A cover crop (also called ground cover or cover plant), is a crop planted to manage soil erosion, soil fertility, weeds and/or pests, and thereby reduce the use of herbicides and pesticides. The practice consists in planting a species that does not negatively impact banana production and prevents the growth of weeds. These could be domesticated crops or local species. Bananas can also be planted on the mulch of a previous cover crop (such as Brachiaria decumbens or Crotalaria). The mulch will limit the growth of weeds and protect the young banana plants.
When establishing a new plot, the cover crop should tolerate light and not compete with banana plants.
A good cover crop for a banana plantation should possess many of the following characteristics: :
- Creeping or short-stature.
- Fast-spreading (invasive).
- Complementary root system (e.g. nitrogen-fixing roots or deep roots that can capture water and nutrients not accessible to the banana plants).
- Non-host of banana pathogens.
- Does not compete for resources such as water, light and nutrients.
Nitrogen-fixing leguminous plants: Pueraria phaseoloides, Desmodium ovalifolium, Centrocema spp., Stizolobium deeringianum, Stizolobium niveum, Stizolobium aterreum., Canavalia spp., Stylosanthes guianensis, Arachis pintoi (tolerant to humidity and shade but host to nematodes), Neonotonia wigthii and Galactia striata.
Other species: Drymaria cordata1 , Teramnus volubilis, Melothria guadalupensis, Geophilia macropoda (host of nematodes), Vigna peduncularis (moderate tolerance to shade and cold, good weed control), Murdania nudiflora, Callisia cordifolia, Cleome rutidosperma,, Paspalum notatum, Commelina spp., Evolvulus nummularius, Impatiens sp., and Brachiaria decumbens (provides a good ground cover, improves fertility as well as soil structure and its biomass can be used as fodder).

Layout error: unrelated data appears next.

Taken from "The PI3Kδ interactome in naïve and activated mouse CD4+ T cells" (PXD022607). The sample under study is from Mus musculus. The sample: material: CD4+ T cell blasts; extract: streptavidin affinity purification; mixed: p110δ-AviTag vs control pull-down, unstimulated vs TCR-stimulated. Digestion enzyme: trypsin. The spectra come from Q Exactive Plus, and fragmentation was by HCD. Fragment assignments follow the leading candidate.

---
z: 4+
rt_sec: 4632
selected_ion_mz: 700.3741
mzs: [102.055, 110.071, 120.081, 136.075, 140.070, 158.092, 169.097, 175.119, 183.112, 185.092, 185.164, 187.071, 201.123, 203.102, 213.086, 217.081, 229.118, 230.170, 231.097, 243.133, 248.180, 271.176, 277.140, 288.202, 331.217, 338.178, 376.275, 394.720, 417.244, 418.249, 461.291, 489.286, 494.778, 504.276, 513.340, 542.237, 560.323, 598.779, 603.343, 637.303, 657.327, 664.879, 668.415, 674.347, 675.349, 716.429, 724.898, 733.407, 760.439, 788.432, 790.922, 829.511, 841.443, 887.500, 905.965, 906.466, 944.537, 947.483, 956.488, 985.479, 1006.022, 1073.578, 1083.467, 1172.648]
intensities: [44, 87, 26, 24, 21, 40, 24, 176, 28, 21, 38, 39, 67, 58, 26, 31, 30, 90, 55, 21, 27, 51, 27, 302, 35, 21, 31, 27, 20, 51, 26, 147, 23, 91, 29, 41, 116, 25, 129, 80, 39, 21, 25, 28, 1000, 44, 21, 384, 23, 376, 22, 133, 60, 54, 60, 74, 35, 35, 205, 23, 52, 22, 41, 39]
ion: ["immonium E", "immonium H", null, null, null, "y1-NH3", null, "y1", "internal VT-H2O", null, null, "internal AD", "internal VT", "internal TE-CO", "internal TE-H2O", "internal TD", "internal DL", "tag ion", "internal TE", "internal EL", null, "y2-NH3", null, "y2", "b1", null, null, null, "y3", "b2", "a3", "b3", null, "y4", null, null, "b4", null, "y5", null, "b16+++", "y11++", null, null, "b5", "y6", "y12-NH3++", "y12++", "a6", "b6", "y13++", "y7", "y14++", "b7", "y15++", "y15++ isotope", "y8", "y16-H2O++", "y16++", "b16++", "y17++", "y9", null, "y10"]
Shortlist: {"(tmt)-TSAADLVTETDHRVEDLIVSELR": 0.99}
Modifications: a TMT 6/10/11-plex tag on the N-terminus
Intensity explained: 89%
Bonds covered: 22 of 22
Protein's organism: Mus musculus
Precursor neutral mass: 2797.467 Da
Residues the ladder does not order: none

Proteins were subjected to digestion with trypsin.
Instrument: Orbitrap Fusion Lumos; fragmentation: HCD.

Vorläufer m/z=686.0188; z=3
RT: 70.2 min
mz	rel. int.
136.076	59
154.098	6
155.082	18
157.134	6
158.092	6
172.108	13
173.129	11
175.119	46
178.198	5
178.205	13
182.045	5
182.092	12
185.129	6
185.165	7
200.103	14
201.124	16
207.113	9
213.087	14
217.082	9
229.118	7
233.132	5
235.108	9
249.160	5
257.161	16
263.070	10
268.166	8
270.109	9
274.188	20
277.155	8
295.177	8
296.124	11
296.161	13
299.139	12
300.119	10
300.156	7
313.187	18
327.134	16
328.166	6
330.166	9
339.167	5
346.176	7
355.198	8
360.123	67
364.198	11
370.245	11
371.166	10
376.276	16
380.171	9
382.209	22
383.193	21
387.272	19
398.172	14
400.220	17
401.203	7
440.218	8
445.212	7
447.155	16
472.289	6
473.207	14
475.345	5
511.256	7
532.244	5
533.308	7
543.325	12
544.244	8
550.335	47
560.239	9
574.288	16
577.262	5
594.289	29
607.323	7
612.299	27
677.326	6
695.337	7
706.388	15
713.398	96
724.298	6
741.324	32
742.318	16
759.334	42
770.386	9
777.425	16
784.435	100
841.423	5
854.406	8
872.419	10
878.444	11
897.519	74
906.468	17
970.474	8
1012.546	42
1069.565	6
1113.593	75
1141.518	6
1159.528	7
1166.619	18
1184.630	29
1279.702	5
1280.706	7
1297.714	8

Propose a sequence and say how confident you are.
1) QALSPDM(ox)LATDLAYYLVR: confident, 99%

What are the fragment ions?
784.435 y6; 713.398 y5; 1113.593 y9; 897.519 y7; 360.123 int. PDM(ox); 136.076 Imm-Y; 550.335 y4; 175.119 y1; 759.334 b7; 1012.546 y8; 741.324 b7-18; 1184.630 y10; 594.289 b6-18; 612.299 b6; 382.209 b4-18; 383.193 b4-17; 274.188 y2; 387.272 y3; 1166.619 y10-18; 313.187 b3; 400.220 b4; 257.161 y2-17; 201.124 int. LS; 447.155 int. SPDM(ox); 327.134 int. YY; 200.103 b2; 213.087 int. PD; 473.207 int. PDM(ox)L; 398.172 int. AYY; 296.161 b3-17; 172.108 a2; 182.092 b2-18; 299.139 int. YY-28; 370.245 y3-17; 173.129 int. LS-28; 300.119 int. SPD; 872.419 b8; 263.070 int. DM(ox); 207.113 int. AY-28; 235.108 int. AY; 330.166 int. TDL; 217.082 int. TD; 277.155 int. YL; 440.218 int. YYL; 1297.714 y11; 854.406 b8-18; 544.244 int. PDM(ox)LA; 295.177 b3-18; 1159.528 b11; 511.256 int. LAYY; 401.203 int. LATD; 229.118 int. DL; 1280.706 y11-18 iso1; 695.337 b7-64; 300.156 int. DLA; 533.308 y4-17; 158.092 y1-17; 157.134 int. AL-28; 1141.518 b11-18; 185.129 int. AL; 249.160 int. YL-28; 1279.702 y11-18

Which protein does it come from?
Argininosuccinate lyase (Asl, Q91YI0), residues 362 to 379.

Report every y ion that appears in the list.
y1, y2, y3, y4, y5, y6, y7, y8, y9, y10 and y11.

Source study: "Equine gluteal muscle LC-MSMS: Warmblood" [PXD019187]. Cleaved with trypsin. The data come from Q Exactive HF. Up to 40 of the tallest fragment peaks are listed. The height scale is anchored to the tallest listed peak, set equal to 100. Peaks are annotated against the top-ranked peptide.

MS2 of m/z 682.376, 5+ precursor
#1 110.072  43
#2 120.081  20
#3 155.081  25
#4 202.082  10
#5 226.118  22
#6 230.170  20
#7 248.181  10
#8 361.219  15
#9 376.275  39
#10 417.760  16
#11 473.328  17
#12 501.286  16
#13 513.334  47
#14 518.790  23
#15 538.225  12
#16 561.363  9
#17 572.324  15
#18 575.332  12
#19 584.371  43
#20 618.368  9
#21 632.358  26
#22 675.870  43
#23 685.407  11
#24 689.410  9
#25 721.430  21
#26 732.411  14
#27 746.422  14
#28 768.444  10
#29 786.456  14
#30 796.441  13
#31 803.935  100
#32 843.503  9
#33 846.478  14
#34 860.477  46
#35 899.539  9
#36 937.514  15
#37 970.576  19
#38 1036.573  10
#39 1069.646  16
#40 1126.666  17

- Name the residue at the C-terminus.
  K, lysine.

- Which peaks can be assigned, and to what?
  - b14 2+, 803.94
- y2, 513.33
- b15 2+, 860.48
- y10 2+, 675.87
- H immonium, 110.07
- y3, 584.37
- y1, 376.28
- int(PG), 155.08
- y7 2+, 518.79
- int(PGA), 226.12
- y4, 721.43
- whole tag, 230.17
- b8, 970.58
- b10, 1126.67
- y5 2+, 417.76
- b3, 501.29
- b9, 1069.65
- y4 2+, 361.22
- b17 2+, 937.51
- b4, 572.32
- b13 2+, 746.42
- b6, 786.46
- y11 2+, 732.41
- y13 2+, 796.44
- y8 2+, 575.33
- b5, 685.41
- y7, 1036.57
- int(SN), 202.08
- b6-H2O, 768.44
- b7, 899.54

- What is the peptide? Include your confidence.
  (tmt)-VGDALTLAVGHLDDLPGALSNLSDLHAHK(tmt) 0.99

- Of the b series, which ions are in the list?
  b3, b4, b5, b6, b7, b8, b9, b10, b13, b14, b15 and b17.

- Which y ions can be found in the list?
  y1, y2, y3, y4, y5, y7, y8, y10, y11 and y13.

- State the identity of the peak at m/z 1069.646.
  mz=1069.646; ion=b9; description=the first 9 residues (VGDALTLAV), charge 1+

- Protects the soil.
- Helps structure the soil.
- Provides organic matter.
- Reduces soil temperature and respiration.
- Produces growth-enhancing substances.
- Reduces nutrient leaching.
- Partially returns nutrients to the soil.
- Fixes nitrogen (when the cover crop is a leguminous)
- Buffers sudden changes in soil pH (when synthetic fertilizers are applied).
- Increases the soil’s biodiversity.
- Increases the soil’s mineralization through its decomposition.
In a field experiment conducted over two crop cycles, the impact of two grass covers, Cynodon dactylon and Brachiaria decumbens, was evaluated2 . During the first cycle, both cover crops impeded the growth and development of the banana (a Cavendish cultivar). Compared to the control, the flowering date was delayed in both treatments and the number of fruits per bunch was reduced in the C. dactylon treatment. During the second cycle, as a consequence of the delayed flowering during the first cycle, banana development was also delayed. However, in both treatments, the presence of a cover crop had no influence on the size and weight of the banana plants at flowering, nor on final productivity. The authors interpreted the results as showing contrasted conditions of competition for nutrient during the two cycles: an important production of biomass and nutrient demand of the two cover crops during the first cycle, impacting banana growth and delaying flowering, and a lower biomass production of both covers crops shaded by the banana canopy and a contribution to the nutrient supply provided by the decomposition of the mowed residues, during the second cycle.